Scotland Becomes First Country to Mandate Free Access to Pads and Tampons
The country takes a major stride towards ending “period poverty.”
UPDATE (November 25, 2020): Scotland has become the first country in the world to provide free period products to those who need them. Scottish Parliament voted unanimously to pass the Period Products Act, which places a legal duty on local authorities to make tampons and pads available to anyone, free of charge.
The act is a move to reduce “period poverty,” or the struggle many women face to pay for sanitary products. According to a study by global children’s charity Plan International U.K., 30 percent of girls are affected by period poverty, a number that has increased during the pandemic. “Once access to period products is secured for all, our next steps must be ensuring women’s health in general remains high on the political agenda in Scotland and that we end all stigma around menstruation,” said Monica Lennon, the lawmaker who drafted the Period Products Act.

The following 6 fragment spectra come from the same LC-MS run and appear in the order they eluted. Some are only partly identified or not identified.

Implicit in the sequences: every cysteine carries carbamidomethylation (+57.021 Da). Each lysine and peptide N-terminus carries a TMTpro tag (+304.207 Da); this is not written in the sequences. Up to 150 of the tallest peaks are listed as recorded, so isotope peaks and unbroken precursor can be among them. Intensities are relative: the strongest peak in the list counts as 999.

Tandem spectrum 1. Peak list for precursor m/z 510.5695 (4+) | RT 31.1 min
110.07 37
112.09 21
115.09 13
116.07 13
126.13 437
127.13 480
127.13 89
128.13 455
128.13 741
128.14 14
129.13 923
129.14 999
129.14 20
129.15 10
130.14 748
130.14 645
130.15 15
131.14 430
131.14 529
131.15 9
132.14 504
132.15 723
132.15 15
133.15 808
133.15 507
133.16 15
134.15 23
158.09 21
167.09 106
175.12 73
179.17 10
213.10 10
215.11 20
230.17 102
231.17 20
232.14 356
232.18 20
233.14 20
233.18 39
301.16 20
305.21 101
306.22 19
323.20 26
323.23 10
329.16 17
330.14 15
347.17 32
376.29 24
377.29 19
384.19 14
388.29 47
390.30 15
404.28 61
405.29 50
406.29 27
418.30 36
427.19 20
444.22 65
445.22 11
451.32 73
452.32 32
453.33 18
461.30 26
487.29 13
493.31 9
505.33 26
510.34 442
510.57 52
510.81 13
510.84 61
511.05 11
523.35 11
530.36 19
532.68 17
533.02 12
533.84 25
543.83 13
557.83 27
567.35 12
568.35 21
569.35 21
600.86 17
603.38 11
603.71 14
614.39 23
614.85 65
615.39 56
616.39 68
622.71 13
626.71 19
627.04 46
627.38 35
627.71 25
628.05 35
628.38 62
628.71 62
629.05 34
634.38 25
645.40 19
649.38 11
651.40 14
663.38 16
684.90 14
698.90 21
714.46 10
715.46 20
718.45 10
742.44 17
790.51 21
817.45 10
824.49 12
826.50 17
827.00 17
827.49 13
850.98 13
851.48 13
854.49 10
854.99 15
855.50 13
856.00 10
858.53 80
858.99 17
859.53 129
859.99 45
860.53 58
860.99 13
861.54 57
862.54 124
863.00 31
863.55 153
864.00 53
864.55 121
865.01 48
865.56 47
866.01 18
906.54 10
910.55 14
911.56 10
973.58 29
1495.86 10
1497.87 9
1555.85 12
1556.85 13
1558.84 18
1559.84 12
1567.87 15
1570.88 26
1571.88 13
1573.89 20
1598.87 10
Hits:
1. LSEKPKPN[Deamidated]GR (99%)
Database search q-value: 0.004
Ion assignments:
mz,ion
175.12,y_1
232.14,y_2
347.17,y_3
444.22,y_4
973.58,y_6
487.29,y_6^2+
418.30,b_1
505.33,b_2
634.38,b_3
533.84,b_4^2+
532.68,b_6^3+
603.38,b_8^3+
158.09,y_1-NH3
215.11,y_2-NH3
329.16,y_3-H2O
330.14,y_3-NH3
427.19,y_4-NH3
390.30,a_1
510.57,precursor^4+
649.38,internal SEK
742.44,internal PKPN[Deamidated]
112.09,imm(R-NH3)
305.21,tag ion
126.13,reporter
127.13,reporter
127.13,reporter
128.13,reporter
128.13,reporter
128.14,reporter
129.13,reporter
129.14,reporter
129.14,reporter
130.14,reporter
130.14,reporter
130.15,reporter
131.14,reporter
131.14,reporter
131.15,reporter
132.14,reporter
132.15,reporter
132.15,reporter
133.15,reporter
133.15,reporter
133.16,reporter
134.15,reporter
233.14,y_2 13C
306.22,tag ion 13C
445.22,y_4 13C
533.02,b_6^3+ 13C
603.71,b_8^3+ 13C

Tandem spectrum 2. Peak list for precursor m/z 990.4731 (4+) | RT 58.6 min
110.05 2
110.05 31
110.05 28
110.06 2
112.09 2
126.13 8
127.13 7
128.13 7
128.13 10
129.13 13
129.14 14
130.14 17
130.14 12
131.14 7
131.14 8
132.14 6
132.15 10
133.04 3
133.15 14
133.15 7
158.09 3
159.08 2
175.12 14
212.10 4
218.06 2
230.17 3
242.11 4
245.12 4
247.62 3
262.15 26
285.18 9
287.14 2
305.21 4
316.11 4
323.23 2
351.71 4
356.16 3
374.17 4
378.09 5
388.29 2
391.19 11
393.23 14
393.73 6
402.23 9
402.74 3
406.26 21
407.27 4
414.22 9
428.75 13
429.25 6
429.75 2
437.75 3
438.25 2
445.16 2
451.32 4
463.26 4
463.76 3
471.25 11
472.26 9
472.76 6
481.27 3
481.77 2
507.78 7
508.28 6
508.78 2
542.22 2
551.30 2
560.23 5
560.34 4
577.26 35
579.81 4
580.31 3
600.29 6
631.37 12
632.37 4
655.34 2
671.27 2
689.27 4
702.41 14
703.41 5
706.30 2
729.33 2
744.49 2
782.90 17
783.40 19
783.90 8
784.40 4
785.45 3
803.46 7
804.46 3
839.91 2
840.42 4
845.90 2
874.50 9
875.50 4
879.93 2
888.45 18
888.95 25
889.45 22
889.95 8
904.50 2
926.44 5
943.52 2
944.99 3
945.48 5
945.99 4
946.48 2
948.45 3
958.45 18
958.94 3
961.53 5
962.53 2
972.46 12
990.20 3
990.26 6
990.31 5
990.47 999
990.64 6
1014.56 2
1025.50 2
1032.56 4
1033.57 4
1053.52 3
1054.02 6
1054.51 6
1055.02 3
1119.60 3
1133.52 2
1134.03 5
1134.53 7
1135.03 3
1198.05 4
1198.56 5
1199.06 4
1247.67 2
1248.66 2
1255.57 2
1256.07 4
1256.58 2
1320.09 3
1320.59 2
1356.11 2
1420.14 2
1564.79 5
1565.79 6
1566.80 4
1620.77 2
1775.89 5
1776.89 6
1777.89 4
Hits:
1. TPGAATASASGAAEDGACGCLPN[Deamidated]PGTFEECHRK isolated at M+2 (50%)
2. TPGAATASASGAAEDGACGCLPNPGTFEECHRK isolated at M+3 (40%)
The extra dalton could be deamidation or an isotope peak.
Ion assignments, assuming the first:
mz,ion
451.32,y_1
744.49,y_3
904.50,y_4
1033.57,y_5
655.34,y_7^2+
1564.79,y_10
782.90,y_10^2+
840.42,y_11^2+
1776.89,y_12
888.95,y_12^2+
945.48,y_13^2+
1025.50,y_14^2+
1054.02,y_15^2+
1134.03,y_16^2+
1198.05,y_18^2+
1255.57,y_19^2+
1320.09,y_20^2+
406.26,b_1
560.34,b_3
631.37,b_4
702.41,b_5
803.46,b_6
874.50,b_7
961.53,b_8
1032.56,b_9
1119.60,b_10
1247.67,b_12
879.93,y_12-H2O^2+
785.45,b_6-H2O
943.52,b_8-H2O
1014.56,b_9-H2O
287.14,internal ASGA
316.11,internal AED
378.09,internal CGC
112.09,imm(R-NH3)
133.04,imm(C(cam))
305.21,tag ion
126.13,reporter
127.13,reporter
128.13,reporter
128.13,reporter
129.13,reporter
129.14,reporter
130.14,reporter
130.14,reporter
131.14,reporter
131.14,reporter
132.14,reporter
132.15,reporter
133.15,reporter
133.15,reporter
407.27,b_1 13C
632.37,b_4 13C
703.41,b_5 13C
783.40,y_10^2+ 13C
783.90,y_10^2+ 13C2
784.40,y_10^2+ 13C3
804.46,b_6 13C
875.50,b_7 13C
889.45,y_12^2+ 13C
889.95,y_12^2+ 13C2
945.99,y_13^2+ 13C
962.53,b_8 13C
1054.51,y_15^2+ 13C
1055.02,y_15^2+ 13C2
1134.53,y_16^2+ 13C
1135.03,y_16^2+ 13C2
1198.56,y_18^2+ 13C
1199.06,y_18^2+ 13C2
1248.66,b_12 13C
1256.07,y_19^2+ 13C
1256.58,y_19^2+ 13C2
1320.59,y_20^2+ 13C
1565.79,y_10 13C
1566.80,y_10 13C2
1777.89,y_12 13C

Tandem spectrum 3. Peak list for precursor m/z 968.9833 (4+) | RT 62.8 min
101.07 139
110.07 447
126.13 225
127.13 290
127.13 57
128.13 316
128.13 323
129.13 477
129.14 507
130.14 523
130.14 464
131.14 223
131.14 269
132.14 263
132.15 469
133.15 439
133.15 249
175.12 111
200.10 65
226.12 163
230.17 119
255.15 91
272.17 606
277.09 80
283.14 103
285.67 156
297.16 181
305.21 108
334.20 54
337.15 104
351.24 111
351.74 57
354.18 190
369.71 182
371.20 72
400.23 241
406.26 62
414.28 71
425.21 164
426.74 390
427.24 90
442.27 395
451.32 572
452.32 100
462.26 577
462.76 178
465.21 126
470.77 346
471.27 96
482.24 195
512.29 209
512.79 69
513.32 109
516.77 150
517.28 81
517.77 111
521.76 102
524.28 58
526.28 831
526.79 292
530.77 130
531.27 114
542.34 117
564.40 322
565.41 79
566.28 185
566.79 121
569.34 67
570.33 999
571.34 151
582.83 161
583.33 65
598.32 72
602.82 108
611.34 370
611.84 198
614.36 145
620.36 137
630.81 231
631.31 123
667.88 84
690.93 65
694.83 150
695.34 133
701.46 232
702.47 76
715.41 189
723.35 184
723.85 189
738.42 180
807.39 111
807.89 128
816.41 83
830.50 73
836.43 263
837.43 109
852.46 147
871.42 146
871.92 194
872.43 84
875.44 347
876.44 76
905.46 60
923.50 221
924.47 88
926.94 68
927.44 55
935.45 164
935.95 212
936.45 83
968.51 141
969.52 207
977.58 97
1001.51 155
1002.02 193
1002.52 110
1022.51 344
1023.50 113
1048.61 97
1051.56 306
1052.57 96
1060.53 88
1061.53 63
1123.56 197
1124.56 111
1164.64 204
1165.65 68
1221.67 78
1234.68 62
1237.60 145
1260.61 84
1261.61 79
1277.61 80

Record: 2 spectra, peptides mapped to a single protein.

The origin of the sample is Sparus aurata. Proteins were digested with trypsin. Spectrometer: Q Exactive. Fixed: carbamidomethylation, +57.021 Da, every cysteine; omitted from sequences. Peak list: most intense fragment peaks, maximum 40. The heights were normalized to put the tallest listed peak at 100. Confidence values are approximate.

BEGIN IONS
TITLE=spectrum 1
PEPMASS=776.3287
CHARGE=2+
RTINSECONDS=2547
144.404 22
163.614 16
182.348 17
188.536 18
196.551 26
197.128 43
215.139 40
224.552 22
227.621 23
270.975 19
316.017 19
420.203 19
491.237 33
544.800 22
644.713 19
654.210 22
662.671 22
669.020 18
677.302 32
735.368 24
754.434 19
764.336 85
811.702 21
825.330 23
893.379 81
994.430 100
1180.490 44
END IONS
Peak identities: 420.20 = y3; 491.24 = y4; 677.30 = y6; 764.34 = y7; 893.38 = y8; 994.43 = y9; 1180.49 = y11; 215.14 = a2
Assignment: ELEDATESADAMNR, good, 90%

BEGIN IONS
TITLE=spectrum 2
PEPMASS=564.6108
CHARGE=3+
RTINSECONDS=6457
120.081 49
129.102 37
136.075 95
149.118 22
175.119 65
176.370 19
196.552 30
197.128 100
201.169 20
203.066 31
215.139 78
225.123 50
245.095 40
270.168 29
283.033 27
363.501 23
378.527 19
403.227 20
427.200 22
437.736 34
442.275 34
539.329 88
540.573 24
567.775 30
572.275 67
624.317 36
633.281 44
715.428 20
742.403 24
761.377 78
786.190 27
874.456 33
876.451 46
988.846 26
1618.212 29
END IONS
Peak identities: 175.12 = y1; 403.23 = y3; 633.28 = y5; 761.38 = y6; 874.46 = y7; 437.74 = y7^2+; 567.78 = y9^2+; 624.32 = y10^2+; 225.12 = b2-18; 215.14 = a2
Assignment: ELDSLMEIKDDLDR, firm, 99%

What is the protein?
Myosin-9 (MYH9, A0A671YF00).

ORIGINAL STORY (February 28, 2020): Scotland is set to be the first country in the world to end “period poverty” and provide free sanitary products to women of all ages. According to The New York Times, lawmaker Monica Lennon submitted a bill to make pads and tampons free across the board, which was passed by the Scottish Parliament on February 25. Mandu Reid, the leader of the Women’s Equality Party, told the publication:
“Period poverty is an issue that affects women and girls across the UK, with more than a quarter having missed work or school because they couldn’t afford or didn’t have access to menstrual products. A decade of austerity has pushed many women into a desperate financial situation and many have been forced to use makeshift items, shoplift or simply go without these basic necessities.”
Free menstrual products are already available to high school, college and university students. However, according to Plan International UK, around 10 percent of girls in the UK are unable to afford their standard period products, while 19 percent of females have no choice but to use substitutes like rags, newspapers and toilet paper.
Details on when this regulation will take effect have not yet been disclosed. In the meantime, these are seven reasons why you should be tracking your period.